Bill Kalmar’s picture

By: Bill Kalmar

Since 1994, the American Customer Satisfaction Index, under the auspices of the National Quality Resource Center at the University of Michigan, has been the standard for measuring consumer satisfaction. The index measures satisfaction with 200 companies in 43 industries and is the most comprehensive system in place to reflect our likes and dislikes in the marketplace.

Second quarter results for 2007 indicate an overall score of 75.3 out of 100 with gains in service satisfaction outnumbering declines. In addition, overall satisfaction has risen for nine consecutive quarters, the longest period since measurement began in 1994.

I suspect that each of us has our own opinion on the state of quality and customer service based on personal experiences. In that regard, I agree with the current numbers from ACSI. Because they seem to parallel my own experiences, I thought it would be interesting to scroll through some of the companies reflected in the index and offer my own reaction and reflections.

Mike Micklewright’s picture

By: Mike Micklewright

Question: What kind of dishes are made out of lead?

Answer: China

Many of us in U.S. industry have forgotten the principles of our dearly departed quality guru, W. Edwards Deming, since his passing in 1993. Since then our quality levels as a country have grown only slightly. At the Society of Anti-Deming (SAD), we believe that if we practice the opposite of what He preached to us, we might do better. Please evaluate your qualifications to become a member of SAD. You may also send it to your boss, or your boss’s boss, if you think either is qualified to be a SAD member.

Click on the “E-mail story” button in the upper right of this page. Type in your boss’s e-mail address, and send the story using my name (Mike Micklewright) and e-mail address (mike@mikemick.com) instead of yours.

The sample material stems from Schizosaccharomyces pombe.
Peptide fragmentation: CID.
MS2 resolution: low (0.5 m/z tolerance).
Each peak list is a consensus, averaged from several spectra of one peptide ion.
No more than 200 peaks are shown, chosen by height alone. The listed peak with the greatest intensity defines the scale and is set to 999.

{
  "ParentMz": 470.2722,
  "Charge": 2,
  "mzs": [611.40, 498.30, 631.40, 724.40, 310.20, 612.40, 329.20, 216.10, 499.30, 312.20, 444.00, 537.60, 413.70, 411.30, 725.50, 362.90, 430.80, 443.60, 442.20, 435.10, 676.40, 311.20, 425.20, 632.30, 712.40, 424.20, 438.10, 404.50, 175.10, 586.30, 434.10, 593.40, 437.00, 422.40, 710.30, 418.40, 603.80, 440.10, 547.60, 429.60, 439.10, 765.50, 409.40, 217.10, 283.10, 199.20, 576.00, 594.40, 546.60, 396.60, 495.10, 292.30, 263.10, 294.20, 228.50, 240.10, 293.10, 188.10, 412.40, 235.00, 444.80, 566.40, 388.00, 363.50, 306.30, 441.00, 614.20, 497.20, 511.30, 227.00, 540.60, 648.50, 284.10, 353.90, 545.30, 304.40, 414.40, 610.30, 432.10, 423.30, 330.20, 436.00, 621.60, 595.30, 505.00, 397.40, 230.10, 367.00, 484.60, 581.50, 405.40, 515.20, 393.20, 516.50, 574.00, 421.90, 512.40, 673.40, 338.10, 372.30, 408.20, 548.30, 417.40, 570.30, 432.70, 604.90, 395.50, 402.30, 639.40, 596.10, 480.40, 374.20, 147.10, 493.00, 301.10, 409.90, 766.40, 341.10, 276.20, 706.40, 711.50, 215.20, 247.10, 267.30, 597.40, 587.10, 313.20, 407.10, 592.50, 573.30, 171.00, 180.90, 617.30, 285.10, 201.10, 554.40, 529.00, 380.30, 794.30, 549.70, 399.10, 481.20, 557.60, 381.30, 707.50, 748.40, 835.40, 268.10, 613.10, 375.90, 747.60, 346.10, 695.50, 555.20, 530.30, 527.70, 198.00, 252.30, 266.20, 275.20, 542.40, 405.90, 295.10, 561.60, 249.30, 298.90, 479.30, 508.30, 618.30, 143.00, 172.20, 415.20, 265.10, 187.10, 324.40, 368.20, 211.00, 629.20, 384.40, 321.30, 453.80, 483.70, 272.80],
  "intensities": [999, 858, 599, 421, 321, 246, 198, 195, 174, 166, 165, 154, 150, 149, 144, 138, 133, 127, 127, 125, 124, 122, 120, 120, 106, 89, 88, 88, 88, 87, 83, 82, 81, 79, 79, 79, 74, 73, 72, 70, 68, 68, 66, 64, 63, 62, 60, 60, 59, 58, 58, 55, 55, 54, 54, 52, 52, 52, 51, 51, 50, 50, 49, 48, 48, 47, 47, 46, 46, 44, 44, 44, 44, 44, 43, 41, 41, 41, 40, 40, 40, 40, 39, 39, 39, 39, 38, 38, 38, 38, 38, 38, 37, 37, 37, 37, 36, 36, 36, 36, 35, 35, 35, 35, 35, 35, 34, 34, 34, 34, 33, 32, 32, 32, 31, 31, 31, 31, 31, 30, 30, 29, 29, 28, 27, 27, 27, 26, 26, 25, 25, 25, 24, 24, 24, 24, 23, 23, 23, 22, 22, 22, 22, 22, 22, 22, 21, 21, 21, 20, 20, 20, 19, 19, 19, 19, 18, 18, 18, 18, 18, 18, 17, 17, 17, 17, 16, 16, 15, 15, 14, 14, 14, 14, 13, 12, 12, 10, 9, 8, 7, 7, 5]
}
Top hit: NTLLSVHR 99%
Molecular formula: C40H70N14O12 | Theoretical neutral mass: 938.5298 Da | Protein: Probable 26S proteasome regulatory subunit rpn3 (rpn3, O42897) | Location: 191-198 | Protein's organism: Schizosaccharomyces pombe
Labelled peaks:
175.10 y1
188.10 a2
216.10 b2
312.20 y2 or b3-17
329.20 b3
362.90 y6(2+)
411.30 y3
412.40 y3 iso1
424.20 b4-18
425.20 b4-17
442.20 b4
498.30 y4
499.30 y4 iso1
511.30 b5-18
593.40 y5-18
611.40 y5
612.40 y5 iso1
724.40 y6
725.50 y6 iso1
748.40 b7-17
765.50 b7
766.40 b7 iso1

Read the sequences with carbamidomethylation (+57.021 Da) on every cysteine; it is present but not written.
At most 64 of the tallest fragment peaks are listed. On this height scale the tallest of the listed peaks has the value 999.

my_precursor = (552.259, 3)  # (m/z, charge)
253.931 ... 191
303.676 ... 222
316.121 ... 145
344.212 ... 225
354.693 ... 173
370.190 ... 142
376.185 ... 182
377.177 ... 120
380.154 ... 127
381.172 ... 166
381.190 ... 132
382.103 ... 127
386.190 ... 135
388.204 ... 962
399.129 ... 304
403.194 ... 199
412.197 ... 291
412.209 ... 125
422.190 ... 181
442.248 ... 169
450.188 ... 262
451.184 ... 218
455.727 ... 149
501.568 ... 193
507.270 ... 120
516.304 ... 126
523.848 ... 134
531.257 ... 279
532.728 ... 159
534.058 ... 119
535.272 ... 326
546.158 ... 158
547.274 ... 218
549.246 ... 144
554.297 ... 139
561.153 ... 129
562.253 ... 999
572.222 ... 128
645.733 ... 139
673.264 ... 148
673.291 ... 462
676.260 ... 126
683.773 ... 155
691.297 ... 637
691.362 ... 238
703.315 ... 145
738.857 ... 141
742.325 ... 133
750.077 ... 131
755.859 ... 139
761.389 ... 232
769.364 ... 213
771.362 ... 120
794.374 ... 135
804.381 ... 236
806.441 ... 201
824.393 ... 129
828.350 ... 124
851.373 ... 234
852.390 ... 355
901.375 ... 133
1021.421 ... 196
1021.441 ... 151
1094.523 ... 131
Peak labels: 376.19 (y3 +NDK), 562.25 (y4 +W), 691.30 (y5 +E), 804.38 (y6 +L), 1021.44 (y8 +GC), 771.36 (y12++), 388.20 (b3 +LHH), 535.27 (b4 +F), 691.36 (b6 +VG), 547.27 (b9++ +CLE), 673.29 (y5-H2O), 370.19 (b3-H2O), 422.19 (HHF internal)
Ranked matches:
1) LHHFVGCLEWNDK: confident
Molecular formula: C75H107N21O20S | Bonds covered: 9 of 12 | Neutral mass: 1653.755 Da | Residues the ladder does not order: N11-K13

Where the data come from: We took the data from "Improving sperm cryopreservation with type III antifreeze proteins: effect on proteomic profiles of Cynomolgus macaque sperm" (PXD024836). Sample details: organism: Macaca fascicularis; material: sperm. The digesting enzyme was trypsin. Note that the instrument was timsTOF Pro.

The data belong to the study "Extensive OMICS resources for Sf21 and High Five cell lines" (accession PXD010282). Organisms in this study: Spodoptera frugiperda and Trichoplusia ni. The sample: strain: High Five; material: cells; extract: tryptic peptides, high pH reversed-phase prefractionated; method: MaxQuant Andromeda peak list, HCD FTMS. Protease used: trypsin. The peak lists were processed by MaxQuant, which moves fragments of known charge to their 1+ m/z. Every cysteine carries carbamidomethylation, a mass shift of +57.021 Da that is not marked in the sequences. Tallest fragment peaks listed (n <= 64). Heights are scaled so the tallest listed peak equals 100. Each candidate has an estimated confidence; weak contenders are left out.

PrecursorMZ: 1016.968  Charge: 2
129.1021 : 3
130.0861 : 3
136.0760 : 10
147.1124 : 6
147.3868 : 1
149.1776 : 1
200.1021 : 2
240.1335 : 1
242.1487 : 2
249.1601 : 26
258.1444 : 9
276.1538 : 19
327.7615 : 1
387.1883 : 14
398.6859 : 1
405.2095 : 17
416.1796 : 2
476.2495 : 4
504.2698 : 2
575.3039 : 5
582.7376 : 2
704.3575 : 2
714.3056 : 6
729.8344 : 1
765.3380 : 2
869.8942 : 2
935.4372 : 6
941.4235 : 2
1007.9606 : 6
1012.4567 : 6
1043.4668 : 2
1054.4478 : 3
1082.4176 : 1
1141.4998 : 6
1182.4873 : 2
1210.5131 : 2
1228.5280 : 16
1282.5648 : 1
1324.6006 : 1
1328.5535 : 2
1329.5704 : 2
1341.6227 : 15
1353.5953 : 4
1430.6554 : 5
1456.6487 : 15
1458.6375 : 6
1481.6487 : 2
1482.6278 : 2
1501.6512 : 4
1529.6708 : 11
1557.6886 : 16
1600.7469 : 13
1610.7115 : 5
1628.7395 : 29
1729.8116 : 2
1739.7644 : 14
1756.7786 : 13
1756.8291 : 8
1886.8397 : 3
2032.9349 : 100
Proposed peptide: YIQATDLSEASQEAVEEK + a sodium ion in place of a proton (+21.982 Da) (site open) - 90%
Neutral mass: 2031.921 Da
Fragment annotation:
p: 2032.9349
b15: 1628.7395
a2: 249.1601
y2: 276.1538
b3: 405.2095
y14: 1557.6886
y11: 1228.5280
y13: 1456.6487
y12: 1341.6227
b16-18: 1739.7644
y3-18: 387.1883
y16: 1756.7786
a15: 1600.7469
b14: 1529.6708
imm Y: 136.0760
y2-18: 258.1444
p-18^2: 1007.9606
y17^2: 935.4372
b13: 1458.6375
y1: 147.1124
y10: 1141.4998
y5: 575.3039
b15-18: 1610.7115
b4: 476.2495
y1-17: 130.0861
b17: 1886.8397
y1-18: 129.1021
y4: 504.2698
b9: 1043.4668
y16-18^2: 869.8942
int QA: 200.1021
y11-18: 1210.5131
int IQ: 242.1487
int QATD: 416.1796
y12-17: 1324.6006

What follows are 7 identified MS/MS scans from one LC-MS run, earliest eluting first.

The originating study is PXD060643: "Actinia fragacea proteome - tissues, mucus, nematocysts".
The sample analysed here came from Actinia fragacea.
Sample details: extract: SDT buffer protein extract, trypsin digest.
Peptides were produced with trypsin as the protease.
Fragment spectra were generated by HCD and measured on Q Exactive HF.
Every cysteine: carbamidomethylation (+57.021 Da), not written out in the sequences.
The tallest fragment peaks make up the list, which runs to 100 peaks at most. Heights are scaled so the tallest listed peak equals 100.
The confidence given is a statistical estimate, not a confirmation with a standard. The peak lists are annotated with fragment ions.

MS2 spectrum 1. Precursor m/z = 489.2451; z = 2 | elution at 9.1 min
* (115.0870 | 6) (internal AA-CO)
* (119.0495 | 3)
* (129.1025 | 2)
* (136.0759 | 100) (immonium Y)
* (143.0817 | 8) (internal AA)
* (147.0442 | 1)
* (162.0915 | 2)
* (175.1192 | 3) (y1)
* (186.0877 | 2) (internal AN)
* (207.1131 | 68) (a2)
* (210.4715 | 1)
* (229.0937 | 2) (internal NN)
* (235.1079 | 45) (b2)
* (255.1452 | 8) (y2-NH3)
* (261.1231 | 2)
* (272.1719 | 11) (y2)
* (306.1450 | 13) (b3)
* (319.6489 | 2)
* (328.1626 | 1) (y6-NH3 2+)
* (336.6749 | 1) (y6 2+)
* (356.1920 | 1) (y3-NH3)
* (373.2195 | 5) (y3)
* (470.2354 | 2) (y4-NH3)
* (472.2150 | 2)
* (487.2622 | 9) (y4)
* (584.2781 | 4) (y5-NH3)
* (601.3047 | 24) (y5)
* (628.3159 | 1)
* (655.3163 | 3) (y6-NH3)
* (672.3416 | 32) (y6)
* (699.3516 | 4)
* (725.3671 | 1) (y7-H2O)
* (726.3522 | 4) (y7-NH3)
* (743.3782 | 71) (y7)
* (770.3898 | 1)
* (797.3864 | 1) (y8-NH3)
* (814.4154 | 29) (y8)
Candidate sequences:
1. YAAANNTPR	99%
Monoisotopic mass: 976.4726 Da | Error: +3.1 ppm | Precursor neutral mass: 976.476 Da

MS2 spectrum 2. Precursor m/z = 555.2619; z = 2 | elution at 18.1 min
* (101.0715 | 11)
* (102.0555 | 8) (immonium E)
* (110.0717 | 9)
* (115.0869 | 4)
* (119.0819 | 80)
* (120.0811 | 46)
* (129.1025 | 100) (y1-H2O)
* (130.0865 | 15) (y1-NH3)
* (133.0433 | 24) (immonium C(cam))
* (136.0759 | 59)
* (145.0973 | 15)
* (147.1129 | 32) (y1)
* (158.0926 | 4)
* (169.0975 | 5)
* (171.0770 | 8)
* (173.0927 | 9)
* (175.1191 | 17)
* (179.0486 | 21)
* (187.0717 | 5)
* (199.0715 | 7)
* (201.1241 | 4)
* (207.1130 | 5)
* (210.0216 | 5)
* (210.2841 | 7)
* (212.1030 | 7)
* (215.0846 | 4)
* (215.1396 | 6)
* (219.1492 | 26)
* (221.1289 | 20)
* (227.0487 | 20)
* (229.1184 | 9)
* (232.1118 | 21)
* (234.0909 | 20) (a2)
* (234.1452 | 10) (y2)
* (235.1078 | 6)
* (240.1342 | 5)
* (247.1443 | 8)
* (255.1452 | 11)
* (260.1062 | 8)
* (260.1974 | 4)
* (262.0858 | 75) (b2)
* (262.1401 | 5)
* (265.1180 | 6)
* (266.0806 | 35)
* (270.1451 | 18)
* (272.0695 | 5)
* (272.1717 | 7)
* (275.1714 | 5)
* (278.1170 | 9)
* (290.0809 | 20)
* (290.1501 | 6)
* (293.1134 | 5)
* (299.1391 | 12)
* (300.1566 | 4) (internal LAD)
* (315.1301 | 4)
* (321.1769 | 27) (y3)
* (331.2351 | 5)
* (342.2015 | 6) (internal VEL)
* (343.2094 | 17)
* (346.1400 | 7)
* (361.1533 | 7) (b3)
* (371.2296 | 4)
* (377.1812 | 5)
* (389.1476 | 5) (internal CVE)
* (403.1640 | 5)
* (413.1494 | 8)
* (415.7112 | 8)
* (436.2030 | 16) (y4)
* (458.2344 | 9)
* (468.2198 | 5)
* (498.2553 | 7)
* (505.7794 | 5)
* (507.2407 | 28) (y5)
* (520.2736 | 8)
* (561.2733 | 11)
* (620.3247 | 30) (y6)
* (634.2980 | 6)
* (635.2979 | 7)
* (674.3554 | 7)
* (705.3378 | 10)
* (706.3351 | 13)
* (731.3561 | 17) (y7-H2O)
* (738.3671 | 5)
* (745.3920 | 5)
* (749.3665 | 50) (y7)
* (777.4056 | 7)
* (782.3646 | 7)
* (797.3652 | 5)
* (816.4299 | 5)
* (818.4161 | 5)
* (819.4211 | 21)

The recipient will never know it came from you. I’ll get the blame, and you can remain humble and undetected, while your target learns our SAD ways.

Here goes.

Please evaluate yourself on each of W. Edwards Deming’s 14 points, as follows:

Bill Kalmar’s picture

By: Bill Kalmar

Being confined to a hospital bed can bring more discomfort than the malady that prompted the admission. Crowded rooms with other patients in various stages of illness, tasteless meals delivered with apathy, loud announcements for lost doctors, and a staff more concerned about planning their next day off than answering your call for another pain pill are common.

How does this sound? A facility that provides each patient with a private room outfitted with plasma televisions; plush visitor chairs; state-of-the-art adjustable beds; effective soundproofing that eliminates the constant cacophony from the loudspeakers; a detailed menu from which food can be ordered 24 hours a day; electronic medical records that obviate repetitive questions; a business center for visitors who may be on the premises for extended periods; and physicians, nurses, and support staff for whom providing patients with a pleasant experience is their most important function.

Bill Kalmar’s picture

By: Bill Kalmar